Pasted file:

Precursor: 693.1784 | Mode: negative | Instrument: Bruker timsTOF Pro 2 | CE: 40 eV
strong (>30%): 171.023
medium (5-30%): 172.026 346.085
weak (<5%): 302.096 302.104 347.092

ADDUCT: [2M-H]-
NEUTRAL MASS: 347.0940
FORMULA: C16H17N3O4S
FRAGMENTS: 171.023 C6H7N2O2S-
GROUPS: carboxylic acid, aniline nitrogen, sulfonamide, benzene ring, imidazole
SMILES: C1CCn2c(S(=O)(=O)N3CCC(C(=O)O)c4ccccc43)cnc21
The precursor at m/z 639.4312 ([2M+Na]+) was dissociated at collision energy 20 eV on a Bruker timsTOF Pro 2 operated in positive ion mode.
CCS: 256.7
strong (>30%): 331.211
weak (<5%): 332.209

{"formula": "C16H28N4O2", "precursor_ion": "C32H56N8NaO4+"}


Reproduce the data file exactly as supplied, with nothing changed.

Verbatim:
Precursor: 693.1784 | Mode: negative | Instrument: Bruker timsTOF Pro 2 | CE: 40 eV
strong (>30%): 171.023
medium (5-30%): 172.026 346.085
weak (<5%): 302.096 302.104 347.092

ADDUCT: [2M-H]-
NEUTRAL MASS: 347.0940
FORMULA: C16H17N3O4S
FRAGMENTS: 171.023 C6H7N2O2S-
GROUPS: carboxylic acid, aniline nitrogen, sulfonamide, benzene ring, imidazole
SMILES: C1CCn2c(S(=O)(=O)N3CCC(C(=O)O)c4ccccc43)cnc21
The precursor at m/z 639.4312 ([2M+Na]+) was dissociated at collision energy 20 eV on a Bruker timsTOF Pro 2 operated in positive ion mode.
CCS: 256.7
strong (>30%): 331.211
weak (<5%): 332.209

{"formula": "C16H28N4O2", "precursor_ion": "C32H56N8NaO4+"}